By Scott Levine
If you need any more proof that summer is fleeting, as July becomes August we’re already in the last full month of summer.
Maybe you’ve noticed that we’ve been slowly and steadily losing daylight since June’s solstice. By the first weekend of the month, the sun sets before 8 p.m. for the first time since May.
This also brings us to what amounts to the start of meteor shower season. By late July, the Perseid shower has already started. This is the first of about 25 showers of at least moderate brightness that happen through the end of the year. The Perseids’ famous meteors tend to be frequent, bright and easy to spot. Plus, even though the dark night comes late, the weather is generally agreeable and many of us have some extra free time.
Meteor showers happen when Earth, as it travels in its orbit, catches up with and plows through clouds of pebbles left over by another object that passed through long ago. In the case of the Perseids, we’re looking at small fragments, most the size of grains of sand, of the comet Swift-Tuttle, crashing into our atmosphere and burning up about 100 miles above us.
This year, the shower is expected to peak on the night of Aug. 11-12, though you can look any night through the end of August. All you need to do is find a clear patch of sky and look up. Any part of the sky will do, but most meteors will appear to come from the direction of the constellation Perseus, in the north or northeast. Bring a lawn chair, someone you love and some bug spray and enjoy the night.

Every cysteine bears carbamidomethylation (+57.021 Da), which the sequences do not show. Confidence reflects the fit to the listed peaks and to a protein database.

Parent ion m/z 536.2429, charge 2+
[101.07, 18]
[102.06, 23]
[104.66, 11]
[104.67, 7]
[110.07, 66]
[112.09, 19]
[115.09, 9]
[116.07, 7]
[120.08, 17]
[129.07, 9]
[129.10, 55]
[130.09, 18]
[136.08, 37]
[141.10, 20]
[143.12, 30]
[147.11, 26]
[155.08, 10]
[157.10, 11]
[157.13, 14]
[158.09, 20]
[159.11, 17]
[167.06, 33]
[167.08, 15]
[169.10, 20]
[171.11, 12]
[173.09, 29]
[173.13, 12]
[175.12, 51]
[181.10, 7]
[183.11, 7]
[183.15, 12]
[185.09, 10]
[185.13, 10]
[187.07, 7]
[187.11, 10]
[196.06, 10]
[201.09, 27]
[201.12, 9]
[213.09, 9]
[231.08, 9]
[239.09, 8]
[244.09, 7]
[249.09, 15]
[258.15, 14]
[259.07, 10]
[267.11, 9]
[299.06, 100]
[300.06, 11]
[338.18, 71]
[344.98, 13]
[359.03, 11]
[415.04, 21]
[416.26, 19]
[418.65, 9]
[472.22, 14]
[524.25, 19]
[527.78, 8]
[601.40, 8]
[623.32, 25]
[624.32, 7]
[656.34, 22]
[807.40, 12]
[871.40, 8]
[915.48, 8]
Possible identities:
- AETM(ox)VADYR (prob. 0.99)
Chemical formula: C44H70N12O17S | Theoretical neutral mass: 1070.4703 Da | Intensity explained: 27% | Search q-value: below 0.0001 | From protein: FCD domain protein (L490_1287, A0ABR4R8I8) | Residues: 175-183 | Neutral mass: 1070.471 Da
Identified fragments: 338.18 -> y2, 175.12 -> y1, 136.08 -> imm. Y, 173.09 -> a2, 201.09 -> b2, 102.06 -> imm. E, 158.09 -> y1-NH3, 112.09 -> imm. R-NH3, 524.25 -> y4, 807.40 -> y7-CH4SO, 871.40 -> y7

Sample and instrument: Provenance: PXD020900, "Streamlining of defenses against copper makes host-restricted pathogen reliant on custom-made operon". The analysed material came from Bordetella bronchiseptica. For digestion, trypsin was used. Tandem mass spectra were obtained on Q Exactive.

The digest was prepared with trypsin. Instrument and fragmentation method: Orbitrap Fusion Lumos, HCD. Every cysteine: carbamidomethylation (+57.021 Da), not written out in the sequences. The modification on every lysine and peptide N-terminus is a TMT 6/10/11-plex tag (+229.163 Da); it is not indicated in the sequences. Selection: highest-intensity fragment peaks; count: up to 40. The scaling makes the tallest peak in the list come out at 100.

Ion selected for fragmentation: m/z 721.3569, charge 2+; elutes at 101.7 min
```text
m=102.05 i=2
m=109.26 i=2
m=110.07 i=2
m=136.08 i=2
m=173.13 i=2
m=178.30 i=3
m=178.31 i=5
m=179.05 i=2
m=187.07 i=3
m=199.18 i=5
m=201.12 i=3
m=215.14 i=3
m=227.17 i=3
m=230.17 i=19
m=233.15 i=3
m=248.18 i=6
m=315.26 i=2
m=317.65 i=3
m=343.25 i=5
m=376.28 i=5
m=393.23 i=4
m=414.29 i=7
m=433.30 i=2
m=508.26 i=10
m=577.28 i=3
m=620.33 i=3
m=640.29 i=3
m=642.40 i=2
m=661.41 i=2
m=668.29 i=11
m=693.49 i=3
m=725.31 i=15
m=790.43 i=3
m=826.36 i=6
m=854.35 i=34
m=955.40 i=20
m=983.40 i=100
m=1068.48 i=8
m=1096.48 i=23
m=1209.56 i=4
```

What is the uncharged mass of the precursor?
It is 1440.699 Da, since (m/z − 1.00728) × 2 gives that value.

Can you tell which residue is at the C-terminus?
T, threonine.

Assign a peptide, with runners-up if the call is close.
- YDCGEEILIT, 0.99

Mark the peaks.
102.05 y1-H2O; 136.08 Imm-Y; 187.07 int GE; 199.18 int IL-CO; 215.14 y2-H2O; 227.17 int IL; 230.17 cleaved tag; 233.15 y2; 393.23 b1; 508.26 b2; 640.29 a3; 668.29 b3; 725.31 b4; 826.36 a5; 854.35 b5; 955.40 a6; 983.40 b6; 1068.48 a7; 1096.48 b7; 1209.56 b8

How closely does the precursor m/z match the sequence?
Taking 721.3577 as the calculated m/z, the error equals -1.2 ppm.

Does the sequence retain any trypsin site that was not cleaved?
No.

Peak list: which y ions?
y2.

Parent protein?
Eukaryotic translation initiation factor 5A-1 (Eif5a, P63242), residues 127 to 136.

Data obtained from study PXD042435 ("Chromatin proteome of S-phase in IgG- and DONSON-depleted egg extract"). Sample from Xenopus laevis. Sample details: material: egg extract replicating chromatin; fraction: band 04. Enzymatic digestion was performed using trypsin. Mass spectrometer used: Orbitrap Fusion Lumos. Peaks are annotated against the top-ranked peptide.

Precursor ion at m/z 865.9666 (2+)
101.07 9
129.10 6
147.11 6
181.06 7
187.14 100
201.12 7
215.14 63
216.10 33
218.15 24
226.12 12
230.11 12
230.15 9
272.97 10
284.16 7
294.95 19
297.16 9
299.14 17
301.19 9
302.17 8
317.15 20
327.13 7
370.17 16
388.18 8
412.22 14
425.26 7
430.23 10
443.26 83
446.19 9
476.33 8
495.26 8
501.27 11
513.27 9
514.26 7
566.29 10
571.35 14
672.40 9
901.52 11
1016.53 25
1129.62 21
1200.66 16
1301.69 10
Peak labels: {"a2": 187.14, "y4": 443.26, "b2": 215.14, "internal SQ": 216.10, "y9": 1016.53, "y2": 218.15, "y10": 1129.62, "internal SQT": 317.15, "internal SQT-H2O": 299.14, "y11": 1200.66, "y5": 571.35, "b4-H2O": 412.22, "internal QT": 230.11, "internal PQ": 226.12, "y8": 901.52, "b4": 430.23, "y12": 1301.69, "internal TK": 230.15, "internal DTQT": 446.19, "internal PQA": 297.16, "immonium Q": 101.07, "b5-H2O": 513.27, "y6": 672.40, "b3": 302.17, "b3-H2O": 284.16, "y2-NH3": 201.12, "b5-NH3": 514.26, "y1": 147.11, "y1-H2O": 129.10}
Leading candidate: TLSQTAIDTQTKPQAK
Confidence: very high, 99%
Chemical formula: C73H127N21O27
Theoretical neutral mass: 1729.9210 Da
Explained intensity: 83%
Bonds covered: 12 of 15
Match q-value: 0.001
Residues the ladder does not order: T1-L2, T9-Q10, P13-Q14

The night of the 11th will be particularly good for watching, though, because the moon will be a young crescent, which sets hours before we reach the deepest overnight darkness. If things go well, you could see as many as 60 meteors streak above you each hour!
That’s not all, though. On the night of Aug. 19, Jupiter reaches a point called opposition. In truth, it’s Earth that reaches opposition with Jupiter, as we race past it on the shorter, speedier inside track of our orbit. Jupiter’s about five times farther from the sun than we are and takes about 12 Earth years to orbit once.
Opposition is the spot where an object appears directly opposite another as seen by a viewer between. It’s the same arrangement when it’s a full moon. So, that night will have a bright “full Jupiter” but 500 million miles away.
If you point even a regular pair of binoculars at the giant planet – low in the south – you can see its four giant moons. As you look, try to imagine what it must have been like to be Galileo Galilee, when he first saw them through his small telescope in 1610. Could he have imagined that the biggest, Ganymede, is bigger than the planet Mercury and has an enormous ocean with more water than Earth does? Or that there were at least 75 other moons there that he couldn’t see?
These are great times to turn toward the skies. I hope you will this month!
Scott Levine (firstname.lastname@example.org) is an astronomy writer and speaker from Croton-on-Hudson. He is also a member of the Westchester Amateur Astronomers, who are dedicated to astronomy outreach in our area. For information about the club including membership, newsletters, upcoming meetings and lectures at Pace University and star parties at Ward Pound Ridge Reservation, visit westchesterastronomers.org. Star parties are free and open to the public.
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